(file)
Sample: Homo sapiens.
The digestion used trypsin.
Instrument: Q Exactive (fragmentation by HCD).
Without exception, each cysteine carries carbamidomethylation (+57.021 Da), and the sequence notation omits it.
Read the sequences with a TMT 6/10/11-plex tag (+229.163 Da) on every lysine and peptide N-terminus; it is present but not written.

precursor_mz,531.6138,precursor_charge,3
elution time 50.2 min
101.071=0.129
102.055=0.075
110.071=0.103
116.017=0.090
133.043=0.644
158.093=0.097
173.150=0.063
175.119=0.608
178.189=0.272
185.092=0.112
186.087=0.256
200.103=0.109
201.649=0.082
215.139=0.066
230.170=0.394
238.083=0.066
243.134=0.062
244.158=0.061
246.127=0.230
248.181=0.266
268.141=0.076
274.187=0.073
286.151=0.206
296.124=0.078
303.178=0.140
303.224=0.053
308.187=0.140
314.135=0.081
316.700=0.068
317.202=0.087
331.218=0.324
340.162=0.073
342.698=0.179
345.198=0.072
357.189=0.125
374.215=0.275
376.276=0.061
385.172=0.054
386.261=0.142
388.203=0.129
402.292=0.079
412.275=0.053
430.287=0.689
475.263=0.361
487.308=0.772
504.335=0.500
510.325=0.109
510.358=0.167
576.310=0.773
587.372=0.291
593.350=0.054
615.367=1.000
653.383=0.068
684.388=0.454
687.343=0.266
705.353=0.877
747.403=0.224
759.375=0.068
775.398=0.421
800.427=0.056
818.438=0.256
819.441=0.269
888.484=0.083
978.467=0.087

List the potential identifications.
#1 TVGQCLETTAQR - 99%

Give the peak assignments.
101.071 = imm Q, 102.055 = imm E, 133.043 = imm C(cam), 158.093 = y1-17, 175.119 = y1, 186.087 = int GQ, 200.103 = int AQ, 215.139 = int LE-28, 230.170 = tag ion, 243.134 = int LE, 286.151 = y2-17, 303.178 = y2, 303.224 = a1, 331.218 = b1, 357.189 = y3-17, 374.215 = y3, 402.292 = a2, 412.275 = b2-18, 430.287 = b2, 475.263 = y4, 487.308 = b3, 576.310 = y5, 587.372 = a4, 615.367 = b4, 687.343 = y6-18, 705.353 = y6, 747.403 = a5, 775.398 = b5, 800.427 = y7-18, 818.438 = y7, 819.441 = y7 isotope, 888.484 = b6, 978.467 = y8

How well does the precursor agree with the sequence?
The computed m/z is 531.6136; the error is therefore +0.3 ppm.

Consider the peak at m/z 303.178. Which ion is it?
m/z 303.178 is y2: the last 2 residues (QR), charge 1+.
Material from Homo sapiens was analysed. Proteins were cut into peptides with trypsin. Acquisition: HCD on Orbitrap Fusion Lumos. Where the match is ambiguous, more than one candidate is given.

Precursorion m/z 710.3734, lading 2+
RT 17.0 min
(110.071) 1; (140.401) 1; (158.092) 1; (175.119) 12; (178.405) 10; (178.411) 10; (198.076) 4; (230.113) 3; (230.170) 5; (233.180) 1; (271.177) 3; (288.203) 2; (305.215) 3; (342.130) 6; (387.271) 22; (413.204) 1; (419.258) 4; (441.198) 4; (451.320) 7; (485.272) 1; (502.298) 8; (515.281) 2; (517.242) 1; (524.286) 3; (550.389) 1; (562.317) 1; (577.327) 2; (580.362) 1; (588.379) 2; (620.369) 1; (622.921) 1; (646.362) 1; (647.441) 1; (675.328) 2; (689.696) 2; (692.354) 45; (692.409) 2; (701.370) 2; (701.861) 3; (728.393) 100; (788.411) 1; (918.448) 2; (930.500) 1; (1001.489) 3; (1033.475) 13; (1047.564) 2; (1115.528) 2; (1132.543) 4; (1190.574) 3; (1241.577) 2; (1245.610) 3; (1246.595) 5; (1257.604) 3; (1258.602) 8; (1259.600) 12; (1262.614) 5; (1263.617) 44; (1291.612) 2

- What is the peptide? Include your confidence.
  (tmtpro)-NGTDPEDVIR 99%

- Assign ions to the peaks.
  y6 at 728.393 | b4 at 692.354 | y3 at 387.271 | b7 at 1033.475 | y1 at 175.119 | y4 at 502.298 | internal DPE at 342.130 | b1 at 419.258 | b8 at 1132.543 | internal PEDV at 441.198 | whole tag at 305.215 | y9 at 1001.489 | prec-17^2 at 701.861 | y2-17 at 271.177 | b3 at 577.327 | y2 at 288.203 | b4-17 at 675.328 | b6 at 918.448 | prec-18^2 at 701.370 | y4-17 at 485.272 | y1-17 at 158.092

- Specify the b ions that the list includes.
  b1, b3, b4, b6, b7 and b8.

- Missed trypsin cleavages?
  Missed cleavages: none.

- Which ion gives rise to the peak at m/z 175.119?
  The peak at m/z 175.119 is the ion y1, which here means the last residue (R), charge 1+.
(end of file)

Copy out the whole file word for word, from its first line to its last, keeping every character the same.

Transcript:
Sample: Homo sapiens.
The digestion used trypsin.
Instrument: Q Exactive (fragmentation by HCD).
Without exception, each cysteine carries carbamidomethylation (+57.021 Da), and the sequence notation omits it.
Read the sequences with a TMT 6/10/11-plex tag (+229.163 Da) on every lysine and peptide N-terminus; it is present but not written.

precursor_mz,531.6138,precursor_charge,3
elution time 50.2 min
101.071=0.129
102.055=0.075
110.071=0.103
116.017=0.090
133.043=0.644
158.093=0.097
173.150=0.063
175.119=0.608
178.189=0.272
185.092=0.112
186.087=0.256
200.103=0.109
201.649=0.082
215.139=0.066
230.170=0.394
238.083=0.066
243.134=0.062
244.158=0.061
246.127=0.230
248.181=0.266
268.141=0.076
274.187=0.073
286.151=0.206
296.124=0.078
303.178=0.140
303.224=0.053
308.187=0.140
314.135=0.081
316.700=0.068
317.202=0.087
331.218=0.324
340.162=0.073
342.698=0.179
345.198=0.072
357.189=0.125
374.215=0.275
376.276=0.061
385.172=0.054
386.261=0.142
388.203=0.129
402.292=0.079
412.275=0.053
430.287=0.689
475.263=0.361
487.308=0.772
504.335=0.500
510.325=0.109
510.358=0.167
576.310=0.773
587.372=0.291
593.350=0.054
615.367=1.000
653.383=0.068
684.388=0.454
687.343=0.266
705.353=0.877
747.403=0.224
759.375=0.068
775.398=0.421
800.427=0.056
818.438=0.256
819.441=0.269
888.484=0.083
978.467=0.087

List the potential identifications.
#1 TVGQCLETTAQR - 99%

Give the peak assignments.
101.071 = imm Q, 102.055 = imm E, 133.043 = imm C(cam), 158.093 = y1-17, 175.119 = y1, 186.087 = int GQ, 200.103 = int AQ, 215.139 = int LE-28, 230.170 = tag ion, 243.134 = int LE, 286.151 = y2-17, 303.178 = y2, 303.224 = a1, 331.218 = b1, 357.189 = y3-17, 374.215 = y3, 402.292 = a2, 412.275 = b2-18, 430.287 = b2, 475.263 = y4, 487.308 = b3, 576.310 = y5, 587.372 = a4, 615.367 = b4, 687.343 = y6-18, 705.353 = y6, 747.403 = a5, 775.398 = b5, 800.427 = y7-18, 818.438 = y7, 819.441 = y7 isotope, 888.484 = b6, 978.467 = y8

How well does the precursor agree with the sequence?
The computed m/z is 531.6136; the error is therefore +0.3 ppm.

Consider the peak at m/z 303.178. Which ion is it?
m/z 303.178 is y2: the last 2 residues (QR), charge 1+.
Material from Homo sapiens was analysed. Proteins were cut into peptides with trypsin. Acquisition: HCD on Orbitrap Fusion Lumos. Where the match is ambiguous, more than one candidate is given.

Precursorion m/z 710.3734, lading 2+
RT 17.0 min
(110.071) 1; (140.401) 1; (158.092) 1; (175.119) 12; (178.405) 10; (178.411) 10; (198.076) 4; (230.113) 3; (230.170) 5; (233.180) 1; (271.177) 3; (288.203) 2; (305.215) 3; (342.130) 6; (387.271) 22; (413.204) 1; (419.258) 4; (441.198) 4; (451.320) 7; (485.272) 1; (502.298) 8; (515.281) 2; (517.242) 1; (524.286) 3; (550.389) 1; (562.317) 1; (577.327) 2; (580.362) 1; (588.379) 2; (620.369) 1; (622.921) 1; (646.362) 1; (647.441) 1; (675.328) 2; (689.696) 2; (692.354) 45; (692.409) 2; (701.370) 2; (701.861) 3; (728.393) 100; (788.411) 1; (918.448) 2; (930.500) 1; (1001.489) 3; (1033.475) 13; (1047.564) 2; (1115.528) 2; (1132.543) 4; (1190.574) 3; (1241.577) 2; (1245.610) 3; (1246.595) 5; (1257.604) 3; (1258.602) 8; (1259.600) 12; (1262.614) 5; (1263.617) 44; (1291.612) 2

- What is the peptide? Include your confidence.
  (tmtpro)-NGTDPEDVIR 99%

- Assign ions to the peaks.
  y6 at 728.393 | b4 at 692.354 | y3 at 387.271 | b7 at 1033.475 | y1 at 175.119 | y4 at 502.298 | internal DPE at 342.130 | b1 at 419.258 | b8 at 1132.543 | internal PEDV at 441.198 | whole tag at 305.215 | y9 at 1001.489 | prec-17^2 at 701.861 | y2-17 at 271.177 | b3 at 577.327 | y2 at 288.203 | b4-17 at 675.328 | b6 at 918.448 | prec-18^2 at 701.370 | y4-17 at 485.272 | y1-17 at 158.092

- Specify the b ions that the list includes.
  b1, b3, b4, b6, b7 and b8.

- Missed trypsin cleavages?
  Missed cleavages: none.

- Which ion gives rise to the peak at m/z 175.119?
  The peak at m/z 175.119 is the ion y1, which here means the last residue (R), charge 1+.